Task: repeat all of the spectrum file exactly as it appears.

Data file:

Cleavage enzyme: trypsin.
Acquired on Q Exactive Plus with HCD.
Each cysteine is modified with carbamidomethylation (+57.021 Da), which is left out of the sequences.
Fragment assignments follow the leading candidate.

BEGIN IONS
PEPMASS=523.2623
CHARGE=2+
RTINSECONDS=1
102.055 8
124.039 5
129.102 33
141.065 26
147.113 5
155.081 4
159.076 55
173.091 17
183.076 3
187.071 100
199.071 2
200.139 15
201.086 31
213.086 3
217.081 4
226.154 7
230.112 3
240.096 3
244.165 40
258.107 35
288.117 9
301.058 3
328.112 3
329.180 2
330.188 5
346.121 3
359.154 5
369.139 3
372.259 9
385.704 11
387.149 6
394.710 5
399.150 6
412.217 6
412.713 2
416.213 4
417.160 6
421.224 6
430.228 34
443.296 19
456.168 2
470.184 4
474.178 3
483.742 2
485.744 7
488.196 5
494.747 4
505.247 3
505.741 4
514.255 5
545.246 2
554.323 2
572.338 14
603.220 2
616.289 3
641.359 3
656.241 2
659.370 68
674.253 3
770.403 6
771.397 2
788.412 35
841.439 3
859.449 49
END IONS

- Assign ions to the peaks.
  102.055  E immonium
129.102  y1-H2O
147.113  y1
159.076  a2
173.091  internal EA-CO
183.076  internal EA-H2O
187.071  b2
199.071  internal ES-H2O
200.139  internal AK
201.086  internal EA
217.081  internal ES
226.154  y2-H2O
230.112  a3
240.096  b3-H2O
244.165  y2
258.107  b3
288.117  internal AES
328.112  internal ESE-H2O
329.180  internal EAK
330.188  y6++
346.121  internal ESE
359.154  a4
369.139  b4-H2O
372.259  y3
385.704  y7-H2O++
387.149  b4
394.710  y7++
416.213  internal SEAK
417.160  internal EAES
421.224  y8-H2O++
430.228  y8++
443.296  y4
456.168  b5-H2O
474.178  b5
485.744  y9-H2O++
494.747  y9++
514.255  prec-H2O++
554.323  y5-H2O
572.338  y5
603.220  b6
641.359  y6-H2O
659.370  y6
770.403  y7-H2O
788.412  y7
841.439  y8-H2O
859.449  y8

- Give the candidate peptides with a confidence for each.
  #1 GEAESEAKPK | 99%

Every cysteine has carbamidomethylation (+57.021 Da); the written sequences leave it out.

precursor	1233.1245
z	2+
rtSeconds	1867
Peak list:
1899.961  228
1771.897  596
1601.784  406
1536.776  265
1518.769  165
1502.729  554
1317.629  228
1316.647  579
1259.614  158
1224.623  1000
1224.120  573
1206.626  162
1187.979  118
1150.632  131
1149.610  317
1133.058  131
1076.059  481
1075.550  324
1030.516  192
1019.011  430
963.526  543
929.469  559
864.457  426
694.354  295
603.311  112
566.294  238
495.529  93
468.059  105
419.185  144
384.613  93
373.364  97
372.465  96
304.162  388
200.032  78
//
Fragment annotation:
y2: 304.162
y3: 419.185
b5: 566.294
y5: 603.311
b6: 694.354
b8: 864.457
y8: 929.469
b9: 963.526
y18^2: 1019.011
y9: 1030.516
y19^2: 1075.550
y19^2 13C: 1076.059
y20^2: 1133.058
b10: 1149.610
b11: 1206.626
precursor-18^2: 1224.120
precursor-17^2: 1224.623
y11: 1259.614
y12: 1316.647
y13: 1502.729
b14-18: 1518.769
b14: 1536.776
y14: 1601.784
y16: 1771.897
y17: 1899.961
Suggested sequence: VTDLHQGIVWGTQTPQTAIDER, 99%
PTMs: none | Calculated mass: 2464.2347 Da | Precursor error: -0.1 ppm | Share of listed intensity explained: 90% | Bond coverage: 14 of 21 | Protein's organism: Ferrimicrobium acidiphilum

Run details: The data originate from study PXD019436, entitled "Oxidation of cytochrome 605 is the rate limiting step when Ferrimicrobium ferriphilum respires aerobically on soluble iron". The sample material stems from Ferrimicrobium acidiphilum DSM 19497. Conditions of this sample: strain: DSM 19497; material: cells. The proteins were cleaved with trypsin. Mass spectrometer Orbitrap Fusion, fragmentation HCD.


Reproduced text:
Cleavage enzyme: trypsin.
Acquired on Q Exactive Plus with HCD.
Each cysteine is modified with carbamidomethylation (+57.021 Da), which is left out of the sequences.
Fragment assignments follow the leading candidate.

BEGIN IONS
PEPMASS=523.2623
CHARGE=2+
RTINSECONDS=1
102.055 8
124.039 5
129.102 33
141.065 26
147.113 5
155.081 4
159.076 55
173.091 17
183.076 3
187.071 100
199.071 2
200.139 15
201.086 31
213.086 3
217.081 4
226.154 7
230.112 3
240.096 3
244.165 40
258.107 35
288.117 9
301.058 3
328.112 3
329.180 2
330.188 5
346.121 3
359.154 5
369.139 3
372.259 9
385.704 11
387.149 6
394.710 5
399.150 6
412.217 6
412.713 2
416.213 4
417.160 6
421.224 6
430.228 34
443.296 19
456.168 2
470.184 4
474.178 3
483.742 2
485.744 7
488.196 5
494.747 4
505.247 3
505.741 4
514.255 5
545.246 2
554.323 2
572.338 14
603.220 2
616.289 3
641.359 3
656.241 2
659.370 68
674.253 3
770.403 6
771.397 2
788.412 35
841.439 3
859.449 49
END IONS

- Assign ions to the peaks.
  102.055  E immonium
129.102  y1-H2O
147.113  y1
159.076  a2
173.091  internal EA-CO
183.076  internal EA-H2O
187.071  b2
199.071  internal ES-H2O
200.139  internal AK
201.086  internal EA
217.081  internal ES
226.154  y2-H2O
230.112  a3
240.096  b3-H2O
244.165  y2
258.107  b3
288.117  internal AES
328.112  internal ESE-H2O
329.180  internal EAK
330.188  y6++
346.121  internal ESE
359.154  a4
369.139  b4-H2O
372.259  y3
385.704  y7-H2O++
387.149  b4
394.710  y7++
416.213  internal SEAK
417.160  internal EAES
421.224  y8-H2O++
430.228  y8++
443.296  y4
456.168  b5-H2O
474.178  b5
485.744  y9-H2O++
494.747  y9++
514.255  prec-H2O++
554.323  y5-H2O
572.338  y5
603.220  b6
641.359  y6-H2O
659.370  y6
770.403  y7-H2O
788.412  y7
841.439  y8-H2O
859.449  y8

- Give the candidate peptides with a confidence for each.
  #1 GEAESEAKPK | 99%

Every cysteine has carbamidomethylation (+57.021 Da); the written sequences leave it out.

precursor	1233.1245
z	2+
rtSeconds	1867
Peak list:
1899.961  228
1771.897  596
1601.784  406
1536.776  265
1518.769  165
1502.729  554
1317.629  228
1316.647  579
1259.614  158
1224.623  1000
1224.120  573
1206.626  162
1187.979  118
1150.632  131
1149.610  317
1133.058  131
1076.059  481
1075.550  324
1030.516  192
1019.011  430
963.526  543
929.469  559
864.457  426
694.354  295
603.311  112
566.294  238
495.529  93
468.059  105
419.185  144
384.613  93
373.364  97
372.465  96
304.162  388
200.032  78
//
Fragment annotation:
y2: 304.162
y3: 419.185
b5: 566.294
y5: 603.311
b6: 694.354
b8: 864.457
y8: 929.469
b9: 963.526
y18^2: 1019.011
y9: 1030.516
y19^2: 1075.550
y19^2 13C: 1076.059
y20^2: 1133.058
b10: 1149.610
b11: 1206.626
precursor-18^2: 1224.120
precursor-17^2: 1224.623
y11: 1259.614
y12: 1316.647
y13: 1502.729
b14-18: 1518.769
b14: 1536.776
y14: 1601.784
y16: 1771.897
y17: 1899.961
Suggested sequence: VTDLHQGIVWGTQTPQTAIDER, 99%
PTMs: none | Calculated mass: 2464.2347 Da | Precursor error: -0.1 ppm | Share of listed intensity explained: 90% | Bond coverage: 14 of 21 | Protein's organism: Ferrimicrobium acidiphilum

Run details: The data originate from study PXD019436, entitled "Oxidation of cytochrome 605 is the rate limiting step when Ferrimicrobium ferriphilum respires aerobically on soluble iron". The sample material stems from Ferrimicrobium acidiphilum DSM 19497. Conditions of this sample: strain: DSM 19497; material: cells. The proteins were cleaved with trypsin. Mass spectrometer Orbitrap Fusion, fragmentation HCD.